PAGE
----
Williams-Jones, Glyn; Rymer, Hazel and Rothery, David A.
Gravity changes and passive SO2 degassing at the Masaya caldera complex, Nicaragua.
Journal of Volcanology and Geothermal Research, 123(1-2) pp. 137–160.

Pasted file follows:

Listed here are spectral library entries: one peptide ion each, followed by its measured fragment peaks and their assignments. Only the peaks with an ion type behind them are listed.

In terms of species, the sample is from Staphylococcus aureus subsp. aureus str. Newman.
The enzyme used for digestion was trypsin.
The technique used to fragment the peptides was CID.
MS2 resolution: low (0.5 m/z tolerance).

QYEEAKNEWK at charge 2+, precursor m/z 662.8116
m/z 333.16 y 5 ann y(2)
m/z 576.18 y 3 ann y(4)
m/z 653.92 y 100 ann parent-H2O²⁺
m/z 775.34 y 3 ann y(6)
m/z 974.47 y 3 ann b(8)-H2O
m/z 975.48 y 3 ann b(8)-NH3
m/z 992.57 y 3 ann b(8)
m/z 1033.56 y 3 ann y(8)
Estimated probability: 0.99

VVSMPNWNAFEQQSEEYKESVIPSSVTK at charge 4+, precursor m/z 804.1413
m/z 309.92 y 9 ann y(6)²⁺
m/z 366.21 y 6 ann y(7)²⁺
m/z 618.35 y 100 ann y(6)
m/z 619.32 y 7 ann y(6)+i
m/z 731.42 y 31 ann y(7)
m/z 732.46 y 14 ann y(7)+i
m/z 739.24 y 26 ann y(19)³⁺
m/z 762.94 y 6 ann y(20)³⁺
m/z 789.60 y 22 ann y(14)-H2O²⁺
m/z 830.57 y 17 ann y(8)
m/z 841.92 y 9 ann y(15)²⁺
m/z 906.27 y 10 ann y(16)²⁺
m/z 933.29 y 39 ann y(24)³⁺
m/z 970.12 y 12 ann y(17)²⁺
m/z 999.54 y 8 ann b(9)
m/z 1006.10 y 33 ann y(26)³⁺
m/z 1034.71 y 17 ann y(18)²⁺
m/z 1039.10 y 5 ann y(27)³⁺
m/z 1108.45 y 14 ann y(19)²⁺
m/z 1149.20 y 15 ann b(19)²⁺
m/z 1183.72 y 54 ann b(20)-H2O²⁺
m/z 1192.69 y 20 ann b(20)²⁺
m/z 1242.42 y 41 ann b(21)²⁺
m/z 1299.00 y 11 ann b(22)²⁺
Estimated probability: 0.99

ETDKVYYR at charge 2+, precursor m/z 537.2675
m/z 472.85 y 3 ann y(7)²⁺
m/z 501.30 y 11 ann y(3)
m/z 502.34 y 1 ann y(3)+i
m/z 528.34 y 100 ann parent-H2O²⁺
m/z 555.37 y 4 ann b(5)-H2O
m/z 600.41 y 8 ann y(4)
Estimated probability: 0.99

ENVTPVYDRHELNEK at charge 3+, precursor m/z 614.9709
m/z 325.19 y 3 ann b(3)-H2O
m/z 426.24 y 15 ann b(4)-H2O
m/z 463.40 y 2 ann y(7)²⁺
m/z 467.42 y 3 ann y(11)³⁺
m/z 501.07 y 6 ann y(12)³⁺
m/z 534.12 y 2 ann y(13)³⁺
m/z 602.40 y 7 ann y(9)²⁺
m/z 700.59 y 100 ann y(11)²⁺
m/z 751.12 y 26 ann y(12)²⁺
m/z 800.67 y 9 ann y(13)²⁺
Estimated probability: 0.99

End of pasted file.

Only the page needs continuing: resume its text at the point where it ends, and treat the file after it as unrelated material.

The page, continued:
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An understanding of the mechanisms responsible for persistent volcanism can be acquired through the integration of geophysical and geochemical data sets. By interpreting data on micro-gravity, ground deformation and SO2 flux collected at Masaya Volcano since 1993, it is now clear that the characteristically cyclical nature of the activity is not driven by intrusion of additional magma into the system. Rather, it may be due in large part to the blocking and accumulation of gas by restrictions in the volcano substructure. The history of crater collapse and formation of caverns beneath the crater floor would greatly facilitate the trapping and storage of gas in a zone immediately beneath San Pedro and the other craters. Another mechanism that may explain the observed gravity and gas flux variations is the convective overturn of shallow, pre-existing, degassed, cooled, dense magma that is replaced periodically by lower density, hot, gas-rich magma from depth. Buoyant gas-rich magma rises from depth and is emplaced near the surface, resulting in the formation and fluctuation of a low-density gas-rich layer centred beneath Nindirí and Santiago craters. As this magma vigorously degasses, it must cool, increase in density and eventually sink. Five stages of activity have been identified at Masaya since 1853 and the most recent data suggest that the system may have been entering another period of reduced degassing in 2000. This type of analysis has important implications for hazard mitigation because periods of intense degassing are associated with poor agricultural yields and reduced quality of life. A better understanding of persistent cyclically active volcanoes will allow for more effective planning of urban development and agricultural land use.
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